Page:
I was doing that 10 questions thing but then chrome shat itself and it’s gone so I’m just not going to do it out of listlessness & laziness~
What I love the most about skulls is their “in your face” attitude
- by Ondřej Mlejnek
“A number of new works concerning the Moravian Upper Palaeolithic have appeared over the last thirteen years. This thematic review presents an overview of Upper Palaeolithic excavations conducted in the third millennium in Moravia and all major works on this topic. The review is structured chronologically, it begins with the Middle to Upper Palaeolithic transition (technocomplexes of Szeletian and Bohunician), continues with Early Upper Palaeolithic (Aurignacian) and Middle Upper Palaeolithic (Gravettian or Pavlovian) and ends with the Late Upper Palaeolithic (technocomplexes of Epigravettian and Magdalenian). The works which are not connected with any particular period, such as papers discussing raw materials, settlement strategies, regional overviews of the Palaeolithic settlement or synthesis, are mentioned in the last chapter. The main aim of this thematic review is to present recent results of research into the Moravian Upper Palaeolithic to a foreign audience” (read more/open access).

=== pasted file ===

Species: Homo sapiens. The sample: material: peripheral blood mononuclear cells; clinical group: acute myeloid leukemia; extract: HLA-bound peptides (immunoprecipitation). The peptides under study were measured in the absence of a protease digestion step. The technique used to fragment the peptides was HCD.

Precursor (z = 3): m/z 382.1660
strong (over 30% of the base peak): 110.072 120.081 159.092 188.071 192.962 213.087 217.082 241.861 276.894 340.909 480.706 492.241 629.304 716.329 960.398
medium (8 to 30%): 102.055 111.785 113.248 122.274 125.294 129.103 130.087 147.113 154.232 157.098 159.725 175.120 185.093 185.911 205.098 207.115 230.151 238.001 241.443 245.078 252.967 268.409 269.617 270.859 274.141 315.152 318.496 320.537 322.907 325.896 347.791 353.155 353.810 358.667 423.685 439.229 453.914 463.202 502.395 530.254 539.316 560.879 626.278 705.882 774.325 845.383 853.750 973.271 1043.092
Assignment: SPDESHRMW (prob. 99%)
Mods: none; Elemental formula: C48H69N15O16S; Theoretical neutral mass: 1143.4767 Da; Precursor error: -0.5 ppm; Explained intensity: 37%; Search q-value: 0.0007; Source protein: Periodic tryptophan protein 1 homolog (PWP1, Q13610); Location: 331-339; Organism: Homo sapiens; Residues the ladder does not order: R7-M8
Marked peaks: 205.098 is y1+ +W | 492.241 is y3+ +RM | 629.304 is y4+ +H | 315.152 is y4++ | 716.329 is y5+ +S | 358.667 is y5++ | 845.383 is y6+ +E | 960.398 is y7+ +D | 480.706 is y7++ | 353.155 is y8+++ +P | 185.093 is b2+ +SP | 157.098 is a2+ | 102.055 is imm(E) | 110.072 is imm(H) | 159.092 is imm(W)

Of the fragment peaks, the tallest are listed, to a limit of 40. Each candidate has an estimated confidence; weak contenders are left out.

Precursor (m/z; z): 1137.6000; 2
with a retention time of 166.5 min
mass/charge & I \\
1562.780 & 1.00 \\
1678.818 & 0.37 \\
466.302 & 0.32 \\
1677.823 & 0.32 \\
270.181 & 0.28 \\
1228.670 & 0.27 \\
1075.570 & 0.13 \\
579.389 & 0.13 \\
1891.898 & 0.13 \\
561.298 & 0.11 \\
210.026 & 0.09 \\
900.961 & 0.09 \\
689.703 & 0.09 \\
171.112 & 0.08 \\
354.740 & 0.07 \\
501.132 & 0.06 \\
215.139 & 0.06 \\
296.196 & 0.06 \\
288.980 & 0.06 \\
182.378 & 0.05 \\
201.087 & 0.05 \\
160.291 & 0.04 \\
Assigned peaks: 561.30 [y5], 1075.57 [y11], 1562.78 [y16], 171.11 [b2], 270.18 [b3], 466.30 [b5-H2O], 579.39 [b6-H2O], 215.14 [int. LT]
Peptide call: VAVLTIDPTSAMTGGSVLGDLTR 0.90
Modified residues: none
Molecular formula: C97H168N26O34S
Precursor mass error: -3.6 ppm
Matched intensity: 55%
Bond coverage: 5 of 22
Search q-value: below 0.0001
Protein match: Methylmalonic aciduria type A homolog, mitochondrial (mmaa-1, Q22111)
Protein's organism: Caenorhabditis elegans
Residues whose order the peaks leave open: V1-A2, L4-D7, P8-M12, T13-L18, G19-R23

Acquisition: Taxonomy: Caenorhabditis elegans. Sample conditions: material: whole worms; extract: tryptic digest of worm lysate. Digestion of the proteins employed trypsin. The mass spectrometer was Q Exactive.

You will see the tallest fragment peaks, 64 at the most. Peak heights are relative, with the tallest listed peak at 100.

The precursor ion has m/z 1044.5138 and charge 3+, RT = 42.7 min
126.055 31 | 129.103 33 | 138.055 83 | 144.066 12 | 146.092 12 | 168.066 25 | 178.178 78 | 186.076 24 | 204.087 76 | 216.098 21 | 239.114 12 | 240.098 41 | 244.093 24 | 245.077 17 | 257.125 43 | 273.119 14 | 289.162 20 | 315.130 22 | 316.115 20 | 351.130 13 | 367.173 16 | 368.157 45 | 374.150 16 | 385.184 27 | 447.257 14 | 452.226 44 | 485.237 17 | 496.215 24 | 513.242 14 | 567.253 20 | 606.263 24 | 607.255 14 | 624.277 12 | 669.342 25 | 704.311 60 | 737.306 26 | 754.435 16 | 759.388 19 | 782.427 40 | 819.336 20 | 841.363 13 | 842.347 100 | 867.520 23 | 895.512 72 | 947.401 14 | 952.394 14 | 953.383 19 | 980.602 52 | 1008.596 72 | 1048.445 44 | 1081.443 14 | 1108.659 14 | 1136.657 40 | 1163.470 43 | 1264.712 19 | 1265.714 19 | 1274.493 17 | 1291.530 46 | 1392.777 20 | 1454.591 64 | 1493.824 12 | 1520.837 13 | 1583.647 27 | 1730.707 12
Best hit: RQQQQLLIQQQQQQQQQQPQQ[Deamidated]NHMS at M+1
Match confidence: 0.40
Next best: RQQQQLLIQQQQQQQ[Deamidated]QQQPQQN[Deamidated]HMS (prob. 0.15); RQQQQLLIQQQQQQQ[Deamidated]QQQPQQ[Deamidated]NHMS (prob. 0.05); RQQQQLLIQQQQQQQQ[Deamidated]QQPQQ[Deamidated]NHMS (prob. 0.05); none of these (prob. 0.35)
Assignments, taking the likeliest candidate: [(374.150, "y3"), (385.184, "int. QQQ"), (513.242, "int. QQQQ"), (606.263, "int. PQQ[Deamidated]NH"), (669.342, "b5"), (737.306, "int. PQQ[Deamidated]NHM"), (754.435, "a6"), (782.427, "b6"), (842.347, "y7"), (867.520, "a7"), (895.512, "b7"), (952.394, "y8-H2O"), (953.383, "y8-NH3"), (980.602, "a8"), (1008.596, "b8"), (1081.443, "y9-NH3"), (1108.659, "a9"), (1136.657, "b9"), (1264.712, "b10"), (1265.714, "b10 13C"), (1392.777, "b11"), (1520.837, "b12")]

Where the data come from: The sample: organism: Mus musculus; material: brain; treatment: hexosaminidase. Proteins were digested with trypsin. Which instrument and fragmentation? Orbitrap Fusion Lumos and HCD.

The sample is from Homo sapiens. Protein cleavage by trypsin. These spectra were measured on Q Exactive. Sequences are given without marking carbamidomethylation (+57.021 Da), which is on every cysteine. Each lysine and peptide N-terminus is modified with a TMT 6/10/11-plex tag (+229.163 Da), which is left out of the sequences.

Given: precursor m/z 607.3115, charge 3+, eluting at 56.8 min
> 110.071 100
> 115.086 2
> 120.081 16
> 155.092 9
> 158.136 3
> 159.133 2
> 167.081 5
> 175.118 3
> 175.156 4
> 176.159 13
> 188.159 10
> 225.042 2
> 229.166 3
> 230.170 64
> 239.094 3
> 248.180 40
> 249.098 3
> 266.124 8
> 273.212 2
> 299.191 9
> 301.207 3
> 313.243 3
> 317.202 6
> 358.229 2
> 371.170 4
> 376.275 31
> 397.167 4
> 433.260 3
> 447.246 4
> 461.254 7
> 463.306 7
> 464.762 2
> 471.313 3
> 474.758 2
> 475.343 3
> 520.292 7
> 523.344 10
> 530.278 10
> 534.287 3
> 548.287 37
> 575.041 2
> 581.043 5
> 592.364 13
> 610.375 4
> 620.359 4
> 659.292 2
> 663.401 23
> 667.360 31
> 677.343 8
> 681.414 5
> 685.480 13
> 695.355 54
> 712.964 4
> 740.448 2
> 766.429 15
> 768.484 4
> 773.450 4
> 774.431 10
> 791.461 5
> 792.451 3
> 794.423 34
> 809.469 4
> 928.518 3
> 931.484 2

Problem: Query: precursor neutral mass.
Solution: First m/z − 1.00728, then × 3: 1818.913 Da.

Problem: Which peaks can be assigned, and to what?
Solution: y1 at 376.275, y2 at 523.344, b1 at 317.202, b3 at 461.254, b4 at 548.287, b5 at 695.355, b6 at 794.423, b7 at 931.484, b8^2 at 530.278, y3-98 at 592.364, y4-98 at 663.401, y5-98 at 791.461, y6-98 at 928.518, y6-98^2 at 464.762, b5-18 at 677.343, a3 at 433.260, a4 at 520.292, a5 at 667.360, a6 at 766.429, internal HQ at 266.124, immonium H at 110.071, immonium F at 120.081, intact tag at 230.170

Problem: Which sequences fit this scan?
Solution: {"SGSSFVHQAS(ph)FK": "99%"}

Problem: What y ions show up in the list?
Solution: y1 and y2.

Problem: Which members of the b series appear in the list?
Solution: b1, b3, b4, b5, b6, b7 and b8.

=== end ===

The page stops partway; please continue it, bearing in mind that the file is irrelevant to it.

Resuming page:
(Open access source: Interdisciplinaria Archaeologica, Natural Sciences in Archaeology 4(2), 2013 via Academia.edu)
- by S. De Luca, J. Viciano, J. Irurita, S. López-Lázaro, R. Cameriere and D. Botella